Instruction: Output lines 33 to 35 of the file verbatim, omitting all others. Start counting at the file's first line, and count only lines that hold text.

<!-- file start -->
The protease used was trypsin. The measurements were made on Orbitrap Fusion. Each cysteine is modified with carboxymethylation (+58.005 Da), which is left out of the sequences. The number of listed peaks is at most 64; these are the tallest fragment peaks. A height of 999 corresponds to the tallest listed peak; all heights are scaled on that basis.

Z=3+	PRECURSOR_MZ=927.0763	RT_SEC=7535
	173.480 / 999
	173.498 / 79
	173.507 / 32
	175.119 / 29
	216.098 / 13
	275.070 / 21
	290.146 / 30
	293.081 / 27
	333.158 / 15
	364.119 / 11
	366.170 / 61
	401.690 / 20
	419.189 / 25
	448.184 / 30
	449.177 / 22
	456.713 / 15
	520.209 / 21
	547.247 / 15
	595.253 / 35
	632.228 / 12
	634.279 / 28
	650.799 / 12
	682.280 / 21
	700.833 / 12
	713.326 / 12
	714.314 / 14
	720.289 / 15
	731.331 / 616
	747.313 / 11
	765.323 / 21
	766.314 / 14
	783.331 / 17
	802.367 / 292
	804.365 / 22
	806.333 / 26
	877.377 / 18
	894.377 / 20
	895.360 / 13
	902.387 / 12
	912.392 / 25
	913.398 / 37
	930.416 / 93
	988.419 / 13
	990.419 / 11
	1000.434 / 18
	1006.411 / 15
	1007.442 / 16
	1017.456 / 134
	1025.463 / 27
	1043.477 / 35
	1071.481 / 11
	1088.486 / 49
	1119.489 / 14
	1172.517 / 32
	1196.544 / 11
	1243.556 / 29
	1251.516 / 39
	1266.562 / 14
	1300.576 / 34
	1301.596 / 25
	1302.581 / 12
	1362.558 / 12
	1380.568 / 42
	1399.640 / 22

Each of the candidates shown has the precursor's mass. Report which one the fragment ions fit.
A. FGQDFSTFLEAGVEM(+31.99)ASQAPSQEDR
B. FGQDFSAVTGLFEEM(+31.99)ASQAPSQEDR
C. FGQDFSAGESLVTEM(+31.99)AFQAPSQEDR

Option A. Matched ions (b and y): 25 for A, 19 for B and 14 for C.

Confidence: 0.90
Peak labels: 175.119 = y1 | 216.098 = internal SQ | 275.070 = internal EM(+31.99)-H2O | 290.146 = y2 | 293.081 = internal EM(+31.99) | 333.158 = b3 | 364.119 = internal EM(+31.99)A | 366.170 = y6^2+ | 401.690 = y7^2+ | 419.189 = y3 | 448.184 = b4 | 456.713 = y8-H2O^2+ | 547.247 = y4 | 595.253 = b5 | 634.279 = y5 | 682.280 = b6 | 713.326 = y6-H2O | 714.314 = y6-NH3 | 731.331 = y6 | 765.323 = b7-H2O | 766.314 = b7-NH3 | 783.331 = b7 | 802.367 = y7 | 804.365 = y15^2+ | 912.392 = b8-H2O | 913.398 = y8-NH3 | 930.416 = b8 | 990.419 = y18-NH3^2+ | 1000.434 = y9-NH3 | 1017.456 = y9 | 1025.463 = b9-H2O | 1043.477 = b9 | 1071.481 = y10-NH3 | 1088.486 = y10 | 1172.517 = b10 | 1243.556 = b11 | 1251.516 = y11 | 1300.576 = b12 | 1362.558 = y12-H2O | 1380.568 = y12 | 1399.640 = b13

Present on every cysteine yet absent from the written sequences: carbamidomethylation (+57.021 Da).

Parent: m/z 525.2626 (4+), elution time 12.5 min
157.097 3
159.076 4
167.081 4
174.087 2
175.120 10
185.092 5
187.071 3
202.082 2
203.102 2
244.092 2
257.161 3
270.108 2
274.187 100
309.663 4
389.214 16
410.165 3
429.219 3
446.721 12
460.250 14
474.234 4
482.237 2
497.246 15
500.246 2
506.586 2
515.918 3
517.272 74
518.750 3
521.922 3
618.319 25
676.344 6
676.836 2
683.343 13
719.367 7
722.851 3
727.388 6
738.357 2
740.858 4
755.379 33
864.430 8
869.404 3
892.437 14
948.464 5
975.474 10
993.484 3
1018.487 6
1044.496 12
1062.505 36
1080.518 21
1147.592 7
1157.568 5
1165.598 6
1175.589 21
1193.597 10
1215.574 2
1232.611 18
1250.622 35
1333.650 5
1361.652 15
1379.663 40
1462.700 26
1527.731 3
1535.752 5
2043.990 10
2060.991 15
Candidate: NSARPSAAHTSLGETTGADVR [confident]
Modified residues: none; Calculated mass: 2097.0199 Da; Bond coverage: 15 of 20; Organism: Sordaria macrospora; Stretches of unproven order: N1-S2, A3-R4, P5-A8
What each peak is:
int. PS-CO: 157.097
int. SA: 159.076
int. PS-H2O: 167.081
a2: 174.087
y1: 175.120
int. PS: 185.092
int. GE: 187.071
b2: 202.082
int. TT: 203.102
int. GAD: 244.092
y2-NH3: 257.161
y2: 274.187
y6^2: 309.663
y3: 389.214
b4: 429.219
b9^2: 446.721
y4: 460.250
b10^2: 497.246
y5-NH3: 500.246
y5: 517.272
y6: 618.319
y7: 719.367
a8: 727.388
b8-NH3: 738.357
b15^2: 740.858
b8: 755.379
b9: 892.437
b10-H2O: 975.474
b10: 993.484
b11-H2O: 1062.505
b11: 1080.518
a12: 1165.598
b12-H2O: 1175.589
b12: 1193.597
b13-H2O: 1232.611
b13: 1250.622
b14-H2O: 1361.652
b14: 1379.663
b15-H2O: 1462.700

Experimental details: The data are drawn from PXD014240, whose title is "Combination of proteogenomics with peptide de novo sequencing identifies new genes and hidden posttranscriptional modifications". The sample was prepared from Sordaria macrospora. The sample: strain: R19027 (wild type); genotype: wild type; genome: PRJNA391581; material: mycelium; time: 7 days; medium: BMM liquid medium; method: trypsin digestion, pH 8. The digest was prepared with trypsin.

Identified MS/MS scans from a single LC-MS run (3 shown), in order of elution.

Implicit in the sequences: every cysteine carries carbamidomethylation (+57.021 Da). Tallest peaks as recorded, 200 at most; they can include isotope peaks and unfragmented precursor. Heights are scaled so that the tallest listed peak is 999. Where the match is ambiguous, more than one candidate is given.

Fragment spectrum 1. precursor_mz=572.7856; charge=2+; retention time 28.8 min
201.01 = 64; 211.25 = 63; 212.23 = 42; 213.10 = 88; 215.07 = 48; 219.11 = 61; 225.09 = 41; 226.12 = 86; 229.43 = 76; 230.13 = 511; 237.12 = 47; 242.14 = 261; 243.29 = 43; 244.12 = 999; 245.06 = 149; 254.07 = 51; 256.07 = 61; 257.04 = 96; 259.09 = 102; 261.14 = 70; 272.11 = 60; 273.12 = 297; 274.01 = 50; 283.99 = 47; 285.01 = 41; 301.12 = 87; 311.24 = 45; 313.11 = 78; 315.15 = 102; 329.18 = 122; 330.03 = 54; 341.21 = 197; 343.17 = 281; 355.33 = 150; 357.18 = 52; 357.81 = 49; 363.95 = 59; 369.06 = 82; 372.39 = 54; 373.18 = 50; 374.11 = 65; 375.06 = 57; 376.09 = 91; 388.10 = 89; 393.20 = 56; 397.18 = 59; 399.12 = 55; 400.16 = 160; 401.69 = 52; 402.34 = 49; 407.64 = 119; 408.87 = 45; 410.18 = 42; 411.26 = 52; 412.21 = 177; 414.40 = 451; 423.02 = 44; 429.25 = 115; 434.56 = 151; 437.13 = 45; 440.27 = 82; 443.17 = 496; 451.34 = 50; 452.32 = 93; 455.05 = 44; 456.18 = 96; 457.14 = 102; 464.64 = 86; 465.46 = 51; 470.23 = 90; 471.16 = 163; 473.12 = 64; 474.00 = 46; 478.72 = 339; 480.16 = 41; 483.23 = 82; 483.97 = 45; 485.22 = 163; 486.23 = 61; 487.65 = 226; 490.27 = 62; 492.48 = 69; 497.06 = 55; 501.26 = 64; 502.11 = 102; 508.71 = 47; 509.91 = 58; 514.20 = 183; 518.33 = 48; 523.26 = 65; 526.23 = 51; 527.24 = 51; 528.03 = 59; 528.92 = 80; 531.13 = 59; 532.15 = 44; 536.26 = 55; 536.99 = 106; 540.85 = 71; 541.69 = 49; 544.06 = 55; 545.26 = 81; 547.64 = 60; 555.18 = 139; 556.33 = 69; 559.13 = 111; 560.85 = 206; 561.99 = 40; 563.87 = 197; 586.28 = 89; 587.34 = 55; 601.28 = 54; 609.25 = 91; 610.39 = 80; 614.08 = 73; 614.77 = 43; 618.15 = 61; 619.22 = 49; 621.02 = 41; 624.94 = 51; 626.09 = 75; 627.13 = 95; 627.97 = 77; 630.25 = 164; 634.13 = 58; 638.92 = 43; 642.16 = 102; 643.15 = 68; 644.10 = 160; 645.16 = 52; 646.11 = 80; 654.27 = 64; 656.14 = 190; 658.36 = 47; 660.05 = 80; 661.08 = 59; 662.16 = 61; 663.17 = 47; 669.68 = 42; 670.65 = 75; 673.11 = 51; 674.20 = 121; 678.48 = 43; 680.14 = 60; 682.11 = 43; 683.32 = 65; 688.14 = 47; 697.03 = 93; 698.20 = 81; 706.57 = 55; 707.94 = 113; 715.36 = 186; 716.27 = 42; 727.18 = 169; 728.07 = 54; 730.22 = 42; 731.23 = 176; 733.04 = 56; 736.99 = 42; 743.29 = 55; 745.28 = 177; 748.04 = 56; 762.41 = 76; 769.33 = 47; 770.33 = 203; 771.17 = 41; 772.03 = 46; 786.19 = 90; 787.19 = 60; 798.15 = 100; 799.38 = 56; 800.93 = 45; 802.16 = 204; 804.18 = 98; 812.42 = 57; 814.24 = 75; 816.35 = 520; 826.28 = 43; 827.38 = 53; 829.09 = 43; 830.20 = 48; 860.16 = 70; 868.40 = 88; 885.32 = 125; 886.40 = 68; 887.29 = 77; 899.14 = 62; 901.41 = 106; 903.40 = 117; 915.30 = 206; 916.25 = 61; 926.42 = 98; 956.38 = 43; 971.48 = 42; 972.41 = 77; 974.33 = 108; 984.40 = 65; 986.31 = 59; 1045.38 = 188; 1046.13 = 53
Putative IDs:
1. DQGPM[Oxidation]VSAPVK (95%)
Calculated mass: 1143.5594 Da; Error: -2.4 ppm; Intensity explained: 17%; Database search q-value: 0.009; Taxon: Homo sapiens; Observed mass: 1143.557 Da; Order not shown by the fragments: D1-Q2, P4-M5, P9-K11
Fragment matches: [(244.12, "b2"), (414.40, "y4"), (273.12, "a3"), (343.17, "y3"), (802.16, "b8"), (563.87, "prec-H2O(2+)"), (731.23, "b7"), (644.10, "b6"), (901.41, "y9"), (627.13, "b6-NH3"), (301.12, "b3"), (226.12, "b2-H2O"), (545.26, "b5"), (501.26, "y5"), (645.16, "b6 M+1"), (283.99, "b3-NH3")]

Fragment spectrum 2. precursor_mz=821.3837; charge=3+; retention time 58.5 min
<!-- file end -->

	766.314 / 14
	783.331 / 17
	802.367 / 292